Queen Rania received prestigious Marisa Bellisario Award in Italy

“Women: the face of global recovery and the face of global poverty”

October 21, 2009

(Office of Her Majesty, Press Department - Rome) In a ceremony held at the Montecitorio Palace in Rome, seat of the Italian Chamber of Deputies, Her Majesty Queen Rania Al Abdullah, on Wednesday, received the Marisa Bellisario Golden Apple International Award in recognition of her humanitarian work, dedication to peace and lasting commitment to the rights of women and children around the world.

 “I’m especially honored to receive the Marisa Bellisario Award, an award that symbolizes not just the achievements of some women but the aspirations of millions,” Queen Rania told over 300 political and business leaders, parliamentarians, diplomats and representatives of different UN agencies. The prestigious Bellisario “Golden Apple” award is bestowed annually to women for exceptional achievements in the pursuit of human rights, peace, solidarity and freedom.

Founded by Lella Golfo in 1989, the Bellisario Foundation promotes the professionalism of women in both the public and private sectors, recognizing their excellence in the fields of entrepreneurship, business, science, and public administration.

The Bellisario award, presented to Her Majesty by Gianfranco Fini, President of the Italian Chamber of Deputies, was instituted in memory of Marisa Bellisario, one of the foremost figures in the history of Italian business and a renowned social pioneer. Addressing the audience upon receiving the prize, Her Majesty commended the work of the Bellisario Foundation citing Marisa’s strength as an example to women across the world, millions of which remain trapped in the cycle of poverty, being denied the opportunity to fulfill their potential. Queen Rania went on to highlight the rapidly changing role of women in today’s society, pointing to an estimated three and a half trillion Euros predicted to be injected by women into the global economy over the next five years, but also acknowledged the bitter contradiction inherent in today’s society: “Like the Roman God Janus, women today represent two sides of the world: they are the face of global recovery and the face of global poverty,” she said. “At one end of the scale, women are poised to reap the whirlwind of the financial storm.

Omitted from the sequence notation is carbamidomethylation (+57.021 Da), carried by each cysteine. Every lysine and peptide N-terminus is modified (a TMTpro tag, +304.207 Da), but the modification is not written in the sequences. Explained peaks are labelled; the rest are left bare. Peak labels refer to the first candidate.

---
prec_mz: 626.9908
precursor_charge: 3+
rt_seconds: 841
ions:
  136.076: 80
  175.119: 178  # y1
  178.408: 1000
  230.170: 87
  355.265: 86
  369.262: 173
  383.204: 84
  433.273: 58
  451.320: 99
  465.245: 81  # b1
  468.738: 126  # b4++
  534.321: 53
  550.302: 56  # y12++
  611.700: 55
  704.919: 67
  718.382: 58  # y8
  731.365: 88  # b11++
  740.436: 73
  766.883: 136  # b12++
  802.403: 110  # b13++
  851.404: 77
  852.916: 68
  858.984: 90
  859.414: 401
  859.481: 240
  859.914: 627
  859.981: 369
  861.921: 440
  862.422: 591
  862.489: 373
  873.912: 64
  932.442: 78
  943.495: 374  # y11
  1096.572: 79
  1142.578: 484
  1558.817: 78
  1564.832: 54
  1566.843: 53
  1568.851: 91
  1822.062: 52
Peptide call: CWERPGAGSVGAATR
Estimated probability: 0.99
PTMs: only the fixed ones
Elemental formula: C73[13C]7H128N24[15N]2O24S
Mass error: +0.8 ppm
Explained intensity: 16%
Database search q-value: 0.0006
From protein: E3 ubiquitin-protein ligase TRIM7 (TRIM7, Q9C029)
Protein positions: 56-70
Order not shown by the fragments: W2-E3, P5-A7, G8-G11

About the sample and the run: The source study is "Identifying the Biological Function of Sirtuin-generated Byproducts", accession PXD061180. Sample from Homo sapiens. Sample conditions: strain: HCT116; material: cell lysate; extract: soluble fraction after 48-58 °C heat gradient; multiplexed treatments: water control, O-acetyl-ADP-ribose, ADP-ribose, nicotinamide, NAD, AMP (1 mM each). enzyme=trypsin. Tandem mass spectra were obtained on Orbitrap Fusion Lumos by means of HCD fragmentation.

At the other end, they are being battered and beaten by the crisis, while still chained down by history,” she added. Further reflecting on the existing paradox characterizing the status of women today, Her Majesty said: “As more women earn higher salaries and reach higher positions, millions more remain trapped in subsistence labor or cut off from work altogether denied the chance to reach their potential, condemned to live half-lives,” she said.

Her Majesty then paused to ask the audience what could possibly set these women apart. She responded: “A large part of the answer is Education. Education can be the difference between recovery and poverty, life and death.” Further underlining its significance, as the basis of a fulfilling future for both women and girls across the world, Queen Rania added: “When you educate a girl she becomes a woman who lifts herself and her family out of poverty, she is more likely to survive childbirth and avoid fatal diseases, like HIV. As girls and women are educated, and economies stimulated, gender equality surges.” Taking the opportunity to reflect on the sorrowful reality which still counts 75 million children out of primary school, and 776 million illiterate adults, two-thirds of which are women, Queen Rania concluded: ”We cannot afford to keep throwing away so much human potential. If we want to unleash more prosperity, we must unlock the power of girls.” Previous international award recipients include Burmese pro-democracy leader and Nobel Prize winner Aung San Suu Kyi; former US Secretary of State Madeline Albright; President of Ireland Mary McAleese; Executive Director of the United Nations World Food Programme (WFP), Josette Sheeran and Mayor of Milan Letizia Moratti.